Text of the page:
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I have a binary that runs under my default shell.

The binary runs perfectly o.k. with:

./binary input.dat

However, if I put this inside a make file:

 SHELL=/bin/bash

 runos:
      ./binary input.dat

The code crashes and leaves me quite helpless. Here is what I tested so far, everything inside my Make file and in the shell:

  1. ulimit -a: identical.
  2. Set the shell to bash as seen above.
  3. diff of the environment variables in SHELL and Make with:

    env | sort > vars.1

    inside make

    env | sort > vars.2

    Then run the binary with the extra variables in Make with the following command:

    env SHLVL=2 MAKELEVEL=1 MAKEFLAGS= ./binary input.dat

  4. strace in the shell and inside make:

    strace -o debug binary input.dat

The code keeps on crashing in Make, and runs in the shell. I am already thinking to dump Make for my test cases and just write shell scripts. But I am curious to know what is the difference.

The Fortran code (a mix of F77, F90 and F95) was compiled with gfortran-4.4 and the following options:

FFLAGS= -g -fbacktrace

So, the concrete question is, what can I do to make this binary run under make in Debian!?

update:

I just tested again in a CentOS machine (v5.8), The code inside Makefile does not crash (GNU Make version 3.81). I also tested on my Debian Wheezy and openSUSE 11.4, both with GNU Make version 3.82 - It crashes! I tested on Debian Squeeze with GNU Make version 3.81, and it does crash. So, I think it is not dependent on the GNU Make version.

error when crashing:

 enter timeloop
 ------------------------------------------------------------------------
 timestep:     1  time: 2.500E-02 days         delt: 2.500E-02 days        
 -------------------------------------------
    terminated in routine react_snia      
    maximum number of iterations exceeded   
    bye now ...                             
 -------------------------------------------
failure in timeloop
no further time step reduction possible
try reducing min. time step, bye now ...

trying to work around 'GNU Make' using 'waf'

It has been a while since I wanted to test waf, so here is another interesting observation: I wrote a wscript which contains a function:

import os

def run(ctx):
    os.system('./binary input.dat')

And waf run runs!

If I changed the run method to:

import subprocess as sp
def run(ctx):
    sp.call('./binary input.dat', shell=True)

The binary also works as expected.

So, now I am thinking GNU Make forks a new sub-shell in a way that causes may binary to fail (although, under RHEL 5.8 Make did work).

share|improve this question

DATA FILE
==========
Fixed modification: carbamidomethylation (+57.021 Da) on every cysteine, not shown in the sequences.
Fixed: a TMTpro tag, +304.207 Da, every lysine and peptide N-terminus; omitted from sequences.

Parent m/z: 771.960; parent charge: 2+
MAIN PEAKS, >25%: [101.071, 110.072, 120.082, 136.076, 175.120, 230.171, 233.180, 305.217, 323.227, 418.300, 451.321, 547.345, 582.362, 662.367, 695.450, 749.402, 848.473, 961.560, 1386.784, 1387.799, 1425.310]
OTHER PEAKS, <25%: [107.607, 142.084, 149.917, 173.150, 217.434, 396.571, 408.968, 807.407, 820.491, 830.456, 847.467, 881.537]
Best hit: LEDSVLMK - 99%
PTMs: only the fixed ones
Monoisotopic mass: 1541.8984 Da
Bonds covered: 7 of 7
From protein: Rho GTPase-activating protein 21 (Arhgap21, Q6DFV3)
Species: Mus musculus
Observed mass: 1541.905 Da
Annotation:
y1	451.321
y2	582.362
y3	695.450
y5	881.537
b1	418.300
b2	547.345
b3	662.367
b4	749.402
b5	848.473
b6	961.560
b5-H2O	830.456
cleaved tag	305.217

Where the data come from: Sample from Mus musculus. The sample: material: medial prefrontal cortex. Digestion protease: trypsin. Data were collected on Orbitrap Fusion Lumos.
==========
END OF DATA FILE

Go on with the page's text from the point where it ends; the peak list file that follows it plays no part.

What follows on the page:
No error message when the code crashes? –  eriktous Dec 28 '12 at 11:42
    
@eriktous, I do have error messages from the code, but I don't think they are relevant. The code crashes when exceeding a number of Iterations in the solver. This number is defined inside the file input.dat –  Oz123 Dec 28 '12 at 11:47
    
If I understand this correctly it doesn't really 'crash' in the traditional sense of the word, but the program terminates gracefully after recognizing there is no convergence. Is this right? So the real question is why there is convergence when started from the shell, and not when started by make. –  eriktous Dec 28 '12 at 11:59
    
@eriktous, yes you are right. I have some more insights ... see above. –  Oz123 Dec 28 '12 at 12:04
    
I think you are barking up the wrong tree. Start looking for a bug in your code instead of blaming make. The code would only care about its shell/environment if it is using DLLs or explicitly acessing environment variables via getenv(), getarg() etc. Are you reading from stdin? If none of the above then start looking for an array access out of bounds or something similar that causes a change in behavior depending on how memory gets allocated at runtime. –  george Dec 28 '12 at 17:01

1 Answer 1

up vote 0 down vote accepted

solution: compile make from sources ...

Read to find out more.

OK, so after being pretty much desperate, I did what I simply should have done before blame make for all my troubles.
I thought the problem is Debian specific. But I am guessing the version in CentOS-5.8 is a patched version, although it says it's v.3.81.
So, for those who wonder my solution was:

wget http://ftp.gnu.org/gnu/make/make-3.82.tar.gz
tar xvzf make-3.82.tar.gz
cd make-3.82
./configure
./build.sh
 # copy make to the directory with the binary and input and run the local make version
./make
# everything works as expected !!!

I thought let's narrow it down -

wget http://ftp.gnu.org/gnu/make/make-3.80.tar.gz
tar xvzf make-3.80.tar.gz
cd make-3.80
./configure
./build.sh
 # copy make to the directory with the binary and input and run the local make version
./make
# everything works as expected !!!

Is it the version 3.81 ?

wget http://ftp.gnu.org/gnu/make/make-3.81.tar.gz
tar xvzf make-3.81.tar.gz
cd make-3.81
./configure
./build.sh
 # copy make to the directory with the binary and input and run the local make version
./make
# FAIL! Like with the make version in Debian.

Hence, I think I bumped into some very weird bug in GNU Make v.3.81.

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